Thursday, August 25, 2016

helen died.

she's been gone for a whole week and i still listen for her. grumbling while hauling her bulk up the stairs, panting in the dark next to the bed in an attempt to get me up and into the kitchen to put seven diet kibbles in her bowl, mocking me under her breath as i attempt to make vegan posole ("what is the point of living if that's what you're eating to stay alive"), the sawing of the nail file as she shapes her claws into tiny razors.

when i sent helen to test out michigan prior to my arrival i didn't miss her even a little bit. finally, i could luxuriate in informercial jeans with an elastic waistband without fear of judgment from the fetid hellspawn grooming her privates atop my pillow! i wouldn't have to lock myself in the bathroom to enjoy a six packs of beers and slab of ribs that i'd otherwise have to guard with my life as she plotted a way to take them from me! WHAT BLISS. i got a picture every few days of her in her new home doing something awful (glaring at a bird, hissing at some actor on television, breathing) and smile thinking about how i no longer risked waking up to her tiny paws desperately gripping my throat.

ken's neighbor found her when she was only a few weeks old, a slimy and disgusting ball of hair and worms that was barely clinging to life, and i hated her guts from the minute i laid eyes on her. she hissed at me when she was still too young to open her eyes, sank her little needle fangs into my jugular (in a vain attempt to kill me) before she even had the motor skills to walk across the cage. i only took her home because i never thought she'd make it a week, let alone last long enough to have a significant impact on my finances and serenity, and i'm pretty confident she only grudgingly packed her suitcase and came with me because she overheard me talking about how often i order chinese food. neither of us planned for this to be much more than a one night stand. she had a chronic, incurable upper respiratory infection and the personality of old shoes, but she was funny and refused to die and i respected her tenacity. plus i couldn't euthanize her without all the bitches at my job judging me. that jerk ended up puking and sneezing all over my shit for almost nine years.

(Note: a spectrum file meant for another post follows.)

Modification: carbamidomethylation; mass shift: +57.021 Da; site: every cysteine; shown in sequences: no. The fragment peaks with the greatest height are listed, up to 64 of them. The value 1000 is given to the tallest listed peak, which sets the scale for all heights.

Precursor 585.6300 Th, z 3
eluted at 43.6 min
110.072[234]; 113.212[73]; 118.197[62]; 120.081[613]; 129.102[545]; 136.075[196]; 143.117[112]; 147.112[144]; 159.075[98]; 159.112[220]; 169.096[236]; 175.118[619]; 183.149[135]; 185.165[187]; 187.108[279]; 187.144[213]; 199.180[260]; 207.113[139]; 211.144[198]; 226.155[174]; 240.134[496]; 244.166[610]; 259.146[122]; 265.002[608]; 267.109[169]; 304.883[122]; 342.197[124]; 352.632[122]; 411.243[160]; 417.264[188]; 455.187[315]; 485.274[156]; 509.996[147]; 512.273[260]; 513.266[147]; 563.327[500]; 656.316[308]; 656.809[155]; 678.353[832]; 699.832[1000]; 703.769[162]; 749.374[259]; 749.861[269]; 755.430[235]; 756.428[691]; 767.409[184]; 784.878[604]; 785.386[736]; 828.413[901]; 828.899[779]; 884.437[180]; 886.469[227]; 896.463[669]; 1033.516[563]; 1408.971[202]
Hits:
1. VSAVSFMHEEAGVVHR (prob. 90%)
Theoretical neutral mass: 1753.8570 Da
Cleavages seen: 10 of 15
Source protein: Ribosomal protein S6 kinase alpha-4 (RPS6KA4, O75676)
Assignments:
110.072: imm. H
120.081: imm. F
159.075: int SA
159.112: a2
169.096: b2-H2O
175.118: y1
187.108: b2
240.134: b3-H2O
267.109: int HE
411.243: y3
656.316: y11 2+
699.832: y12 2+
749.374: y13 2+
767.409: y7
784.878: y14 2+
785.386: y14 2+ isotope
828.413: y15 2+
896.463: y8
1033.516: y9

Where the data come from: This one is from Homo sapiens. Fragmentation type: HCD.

it feels weird writing about my little dead homie after sitting at the emergency vet in the wee hours of last wednesday morning, alone and rolling my crying eyes at the unqualified mansplainer in the waiting room yelling at a helpless receptionist about phenobarbital, trying to decide whether or not having the techs make a paw print would humiliate her in the afterlife. so instead of confronting my vulnerable feelings about grief and loss head on and unpacking them in an unhealthy way without a therapist, i instead found a template for a eulogy on the internet and madlibbed our info into it in the hopes it conveys how deeply sad i am. about an awful cat who mostly hated me.